26. 29. Nano-food
    27. 30. What are Nanotechnologies? Not new materials but smaller forms of familiar materials whose properties differ significantly from those at a larger scale. The smaller the particle, the larger its surface area and reactivity. Most definitions revolve around the study and control of phenomena and materials at length scales below 100 nm and quite often they make a comparison with a human hair, which is about 80,000 nm wide 1 nm = 1 billionth of a meter
    28. 31. What are Nanotechnologies?
    29. 32. Potential applications of nanotechnologies
    30. 33. What Makes Nano Different? <ul><li>Manipulation of matter at the nanoscale to create new and unique materials and products </li></ul><ul><li>- Gold changes colour (it turns red) </li></ul><ul><li>- Carbon nanostructures become strongest and stiffest of currently existing materials </li></ul><ul><li>- Copper becomes transparent </li></ul><ul><li>As well as the size as well as the conformation and form in the environment </li></ul><ul><li>YET CONTROVERSY upon DEFINITION because scientifically: </li></ul><ul><li>there is no scientific basis for drawing a line at any given size </li></ul><ul><li>nano subject to the same risk assessment paradigm (EFSA) </li></ul><ul><li>it may trigger labelling requirement </li></ul><ul><li>thus determining scope of regulation and future of technology </li></ul><ul><li>See EFSA Guidance Documents on Risk Assessment on Nanofood </li></ul>
    31. 34. The Science
    32. 35. The Scientific Challenge <ul><li>If the smaller size may be advantageous, the nanoscale dimensions and consequently high surface area may lead to deleterious consequences, particularly in terms of their toxicity . </li></ul><ul><li>This is particularly so in relation to engineered particles which are non-biodegradable/insoluble since they are not metabolised (so called particulate nanomaterials) </li></ul><ul><li>Uncertainty about translocation in body </li></ul><ul><li>- Crossing of blood-brain barrier/ Ability to enter cells </li></ul><ul><li>Uncertainty about life-cycle effects </li></ul><ul><li>Uncertainty about relevant physicochemical properties </li></ul>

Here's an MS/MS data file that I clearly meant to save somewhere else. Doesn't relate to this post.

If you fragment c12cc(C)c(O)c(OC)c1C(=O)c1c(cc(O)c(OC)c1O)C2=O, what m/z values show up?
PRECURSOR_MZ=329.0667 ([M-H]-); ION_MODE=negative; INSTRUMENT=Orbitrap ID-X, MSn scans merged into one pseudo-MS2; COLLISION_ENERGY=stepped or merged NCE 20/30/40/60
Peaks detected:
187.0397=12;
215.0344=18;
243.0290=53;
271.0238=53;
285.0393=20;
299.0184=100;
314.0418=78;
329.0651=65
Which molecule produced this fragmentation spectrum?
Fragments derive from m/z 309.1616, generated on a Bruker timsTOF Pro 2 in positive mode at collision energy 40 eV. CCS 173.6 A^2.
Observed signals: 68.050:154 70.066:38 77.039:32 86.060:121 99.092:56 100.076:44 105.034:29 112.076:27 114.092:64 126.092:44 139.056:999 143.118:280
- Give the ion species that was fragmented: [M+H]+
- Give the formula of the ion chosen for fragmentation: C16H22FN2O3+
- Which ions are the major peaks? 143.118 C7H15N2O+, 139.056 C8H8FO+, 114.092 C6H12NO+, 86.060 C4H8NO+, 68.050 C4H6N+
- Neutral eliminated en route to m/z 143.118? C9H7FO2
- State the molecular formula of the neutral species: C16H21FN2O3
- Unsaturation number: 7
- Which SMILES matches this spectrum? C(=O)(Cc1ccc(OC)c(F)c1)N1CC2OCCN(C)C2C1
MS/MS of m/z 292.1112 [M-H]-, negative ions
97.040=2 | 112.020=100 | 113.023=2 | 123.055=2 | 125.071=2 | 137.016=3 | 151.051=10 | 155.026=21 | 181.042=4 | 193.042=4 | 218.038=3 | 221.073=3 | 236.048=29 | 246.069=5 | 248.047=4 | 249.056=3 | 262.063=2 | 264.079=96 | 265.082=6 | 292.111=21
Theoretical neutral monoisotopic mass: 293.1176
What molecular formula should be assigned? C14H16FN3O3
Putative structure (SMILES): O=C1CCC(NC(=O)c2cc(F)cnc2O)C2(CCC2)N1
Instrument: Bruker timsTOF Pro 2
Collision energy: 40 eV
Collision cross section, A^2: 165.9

33. 36. <ul><li>The EU has decided to take an “ integrated, safe and responsible approach ” to the development of nanotechnologies since 2004. This includes: </li></ul><ul><ul><li>reviewing and adapting EU laws </li></ul></ul><ul><ul><li>(2008 Commission Communication – Regulatory Aspects of Nanomaterials) </li></ul></ul><ul><ul><li>monitoring safety issues </li></ul></ul><ul><ul><li>research programmes and funding </li></ul></ul><ul><ul><li>engaging in dialogue with national authorities, stakeholders and citizens. </li></ul></ul>Regulatory Challenges
    34. 37. Consumer Information Regulation <ul><li>Additional qualification: </li></ul><ul><li>Characterisation of internal nanostructures </li></ul><ul><li>Measure of surface to volume ratios </li></ul>
    35. 38. The industry perspective
    36. 39. Food from cloned animals
    37. 40. 1997 <ul><li>DOLLY </li></ul>
    38. 41. Animal Cloning in Europe <ul><li>European Public & Legal Debate on: </li></ul><ul><ul><li>Whether </li></ul></ul><ul><ul><li>Under which conditions </li></ul></ul><ul><ul><li>food produced using animal cloning should be allowed within the internal market </li></ul></ul><ul><li>In the affirmative, </li></ul><ul><ul><li>Novel Food regulation? </li></ul></ul><ul><ul><li>Ad hoc/special legislation? </li></ul></ul>